Rouault's credentials as a Modernist were firmly established by his role among the founders of the Salon d'Automne in 1903. However, his devout upbringing, his early training with medieval stained glass and his committed schooling under Gustave Moreau made him an unpredictable avant-gardist with a vehement, heartfelt style quite unlike any of his contemporaries. It was not until after the First World War, and the arrival of sponsorship from the dealer Ambroise Vollard, that Rouault achieved some measure of commercial success.
Throughout Rouault's choice of subject matter, be it religion, prostitutes or circus performers, there is an overwhelming sense of internal struggle, the notion of a moral battle being fought out on the paint surface before our eyes. Indeed the circus figures came to symbolize the painter's own life. As Rouault said, 'Acrobats and horsewomen, glittering, or tired clowns, tight-rope walkers or freaks, my friends, colour and harmony, since my earliest childhood I have been in love with you' (quoted in B. Dorival & I. Rouault, op. cit., p. 153).
Circus performers and the characters of the commedia dell'arte remained Rouault's most frequent subjects throughout his career. The character of Pierrot is that of the sad self-effacing clown, pining for love, a fool yet nonetheless trusting and always oblivious to reality. In this persona, the artist found a touchstone for the human condition and a mirror that reflected the vast parade of life. In the present work, Clown à la marionnette, the figures face one another in pensive introspection, a silent dialogue between performer and puppet, presenting the poignant sadness of these off-stage characters. Rouault here evokes a strong notion of an intimate self-portrait: 'I have seen clearly that the "clown" was I, was us, almost all of us... We are all clowns to a greater or lesser extent... Who would then dare say that he has not been overwhelmed, down to the pit of his stomach, by an immense pity?' (quoted in F. Hergott, Rouault, Barcelona, 1992, p. 15).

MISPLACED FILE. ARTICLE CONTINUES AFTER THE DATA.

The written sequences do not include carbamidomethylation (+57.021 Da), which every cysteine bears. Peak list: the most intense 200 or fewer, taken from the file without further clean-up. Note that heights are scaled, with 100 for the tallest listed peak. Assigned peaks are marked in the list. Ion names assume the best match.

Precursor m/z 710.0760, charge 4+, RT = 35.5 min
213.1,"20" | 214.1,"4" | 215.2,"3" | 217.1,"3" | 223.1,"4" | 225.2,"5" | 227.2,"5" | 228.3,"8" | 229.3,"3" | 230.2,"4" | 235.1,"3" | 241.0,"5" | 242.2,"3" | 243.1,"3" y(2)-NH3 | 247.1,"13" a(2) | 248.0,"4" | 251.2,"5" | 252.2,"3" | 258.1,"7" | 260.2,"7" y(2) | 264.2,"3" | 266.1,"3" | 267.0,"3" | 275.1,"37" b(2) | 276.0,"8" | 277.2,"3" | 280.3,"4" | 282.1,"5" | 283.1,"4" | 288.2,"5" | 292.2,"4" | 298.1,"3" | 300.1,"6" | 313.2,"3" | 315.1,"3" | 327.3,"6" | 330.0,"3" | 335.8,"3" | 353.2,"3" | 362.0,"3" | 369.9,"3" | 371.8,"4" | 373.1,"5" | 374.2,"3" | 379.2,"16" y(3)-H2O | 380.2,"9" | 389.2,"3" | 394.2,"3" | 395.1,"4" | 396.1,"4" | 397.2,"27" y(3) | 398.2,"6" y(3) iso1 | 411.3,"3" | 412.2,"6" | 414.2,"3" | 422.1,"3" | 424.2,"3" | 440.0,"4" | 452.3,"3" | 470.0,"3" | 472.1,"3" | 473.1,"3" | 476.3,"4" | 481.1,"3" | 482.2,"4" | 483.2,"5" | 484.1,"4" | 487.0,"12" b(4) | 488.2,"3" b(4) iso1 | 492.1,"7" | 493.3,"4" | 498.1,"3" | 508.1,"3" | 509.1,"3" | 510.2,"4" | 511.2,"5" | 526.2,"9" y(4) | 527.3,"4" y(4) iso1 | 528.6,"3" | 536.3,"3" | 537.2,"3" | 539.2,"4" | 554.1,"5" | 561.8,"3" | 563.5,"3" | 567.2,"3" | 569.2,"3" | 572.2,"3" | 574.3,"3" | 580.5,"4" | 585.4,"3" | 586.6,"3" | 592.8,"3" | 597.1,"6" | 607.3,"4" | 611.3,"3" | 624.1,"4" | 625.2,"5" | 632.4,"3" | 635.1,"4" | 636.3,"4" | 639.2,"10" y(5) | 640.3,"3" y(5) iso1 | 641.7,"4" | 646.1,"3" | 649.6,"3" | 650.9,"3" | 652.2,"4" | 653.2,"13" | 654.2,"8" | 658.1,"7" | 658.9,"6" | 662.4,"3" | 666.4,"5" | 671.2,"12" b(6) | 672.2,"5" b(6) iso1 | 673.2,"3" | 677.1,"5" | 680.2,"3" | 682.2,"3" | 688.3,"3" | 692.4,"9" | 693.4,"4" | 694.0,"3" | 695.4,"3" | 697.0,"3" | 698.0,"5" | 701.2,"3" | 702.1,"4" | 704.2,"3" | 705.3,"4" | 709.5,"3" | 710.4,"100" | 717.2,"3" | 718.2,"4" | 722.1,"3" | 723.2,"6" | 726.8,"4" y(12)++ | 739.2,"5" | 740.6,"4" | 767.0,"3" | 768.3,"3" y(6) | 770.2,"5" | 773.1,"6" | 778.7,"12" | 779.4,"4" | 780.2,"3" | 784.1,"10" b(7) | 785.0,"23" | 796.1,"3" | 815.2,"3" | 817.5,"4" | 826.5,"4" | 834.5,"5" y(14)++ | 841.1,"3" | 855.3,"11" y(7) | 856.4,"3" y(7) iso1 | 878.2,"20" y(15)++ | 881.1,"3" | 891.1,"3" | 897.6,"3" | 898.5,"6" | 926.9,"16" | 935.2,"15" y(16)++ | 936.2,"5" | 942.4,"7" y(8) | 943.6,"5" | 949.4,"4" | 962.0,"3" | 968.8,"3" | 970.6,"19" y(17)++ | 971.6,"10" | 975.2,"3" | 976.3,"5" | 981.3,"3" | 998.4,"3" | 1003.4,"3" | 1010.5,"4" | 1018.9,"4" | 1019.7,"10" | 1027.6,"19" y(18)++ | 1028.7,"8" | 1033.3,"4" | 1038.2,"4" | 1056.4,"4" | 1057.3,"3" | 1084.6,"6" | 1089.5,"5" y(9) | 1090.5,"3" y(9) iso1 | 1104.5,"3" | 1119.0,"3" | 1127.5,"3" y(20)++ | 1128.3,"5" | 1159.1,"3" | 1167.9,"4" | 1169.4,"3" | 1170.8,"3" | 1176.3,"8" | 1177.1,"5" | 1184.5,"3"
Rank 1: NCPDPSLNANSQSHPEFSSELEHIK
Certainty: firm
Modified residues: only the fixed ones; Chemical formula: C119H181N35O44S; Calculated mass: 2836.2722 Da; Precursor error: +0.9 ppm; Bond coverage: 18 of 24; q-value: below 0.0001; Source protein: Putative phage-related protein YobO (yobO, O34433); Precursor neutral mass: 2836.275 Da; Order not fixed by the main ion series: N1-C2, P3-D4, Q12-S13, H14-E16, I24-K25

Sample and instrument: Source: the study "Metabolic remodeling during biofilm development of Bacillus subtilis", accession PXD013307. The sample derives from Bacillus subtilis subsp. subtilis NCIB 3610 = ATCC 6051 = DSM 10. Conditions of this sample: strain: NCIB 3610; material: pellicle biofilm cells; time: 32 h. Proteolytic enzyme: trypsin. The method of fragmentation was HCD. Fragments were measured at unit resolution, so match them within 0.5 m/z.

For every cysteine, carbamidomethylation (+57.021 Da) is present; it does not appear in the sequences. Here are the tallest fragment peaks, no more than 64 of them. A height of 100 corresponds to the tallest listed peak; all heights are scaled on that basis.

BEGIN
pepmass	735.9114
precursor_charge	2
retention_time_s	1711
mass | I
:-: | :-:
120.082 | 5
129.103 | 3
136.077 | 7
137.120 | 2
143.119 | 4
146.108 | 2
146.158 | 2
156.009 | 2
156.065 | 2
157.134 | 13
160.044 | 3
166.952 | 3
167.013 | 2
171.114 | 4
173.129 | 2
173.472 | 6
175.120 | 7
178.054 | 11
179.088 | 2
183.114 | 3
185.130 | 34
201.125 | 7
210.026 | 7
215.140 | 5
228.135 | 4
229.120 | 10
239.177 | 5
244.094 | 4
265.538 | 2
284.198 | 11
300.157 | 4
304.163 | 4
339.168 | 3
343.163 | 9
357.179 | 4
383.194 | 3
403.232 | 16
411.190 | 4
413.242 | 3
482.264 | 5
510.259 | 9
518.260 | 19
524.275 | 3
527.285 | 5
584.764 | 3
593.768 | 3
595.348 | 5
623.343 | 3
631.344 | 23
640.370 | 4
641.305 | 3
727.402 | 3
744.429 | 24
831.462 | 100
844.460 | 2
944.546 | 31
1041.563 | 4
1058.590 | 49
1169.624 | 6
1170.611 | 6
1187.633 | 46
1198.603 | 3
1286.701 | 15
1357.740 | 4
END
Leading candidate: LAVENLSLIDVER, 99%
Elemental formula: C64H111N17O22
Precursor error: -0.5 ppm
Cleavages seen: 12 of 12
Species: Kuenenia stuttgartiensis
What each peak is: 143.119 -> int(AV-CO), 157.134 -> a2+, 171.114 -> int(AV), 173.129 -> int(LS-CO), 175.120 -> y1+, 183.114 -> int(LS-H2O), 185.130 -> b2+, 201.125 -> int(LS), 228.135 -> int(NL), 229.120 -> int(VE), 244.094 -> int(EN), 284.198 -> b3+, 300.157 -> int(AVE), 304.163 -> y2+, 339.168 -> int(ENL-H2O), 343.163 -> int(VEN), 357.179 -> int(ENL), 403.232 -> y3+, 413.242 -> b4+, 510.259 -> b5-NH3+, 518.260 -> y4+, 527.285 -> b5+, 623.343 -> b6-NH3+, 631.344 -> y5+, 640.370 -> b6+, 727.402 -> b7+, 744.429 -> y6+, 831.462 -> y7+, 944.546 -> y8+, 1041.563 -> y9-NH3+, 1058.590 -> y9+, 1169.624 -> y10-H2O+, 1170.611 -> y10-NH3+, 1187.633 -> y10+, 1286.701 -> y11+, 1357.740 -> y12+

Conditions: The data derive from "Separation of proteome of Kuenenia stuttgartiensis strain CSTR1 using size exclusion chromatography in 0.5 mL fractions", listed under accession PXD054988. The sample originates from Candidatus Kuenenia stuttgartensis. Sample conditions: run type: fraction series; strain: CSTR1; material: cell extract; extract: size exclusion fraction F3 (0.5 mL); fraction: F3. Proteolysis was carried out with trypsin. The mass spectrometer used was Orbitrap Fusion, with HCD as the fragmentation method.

To Rouault, clowns represented a naiveté that he longed for in his own life, offering a release from his focus on prostitutes and darker perspectives on life. As Lionello Venturi observed, 'When [Rouault] paints clowns... the grotesque becomes amiable, even lovable... colours grow rich and resplendent, almost as if the artist were laying aside his crusaders arms for a moment, were relaxing in the light of the sun and letting it flood into his work' (Rouault, Lausanne, 1959, pp. 21 & 51).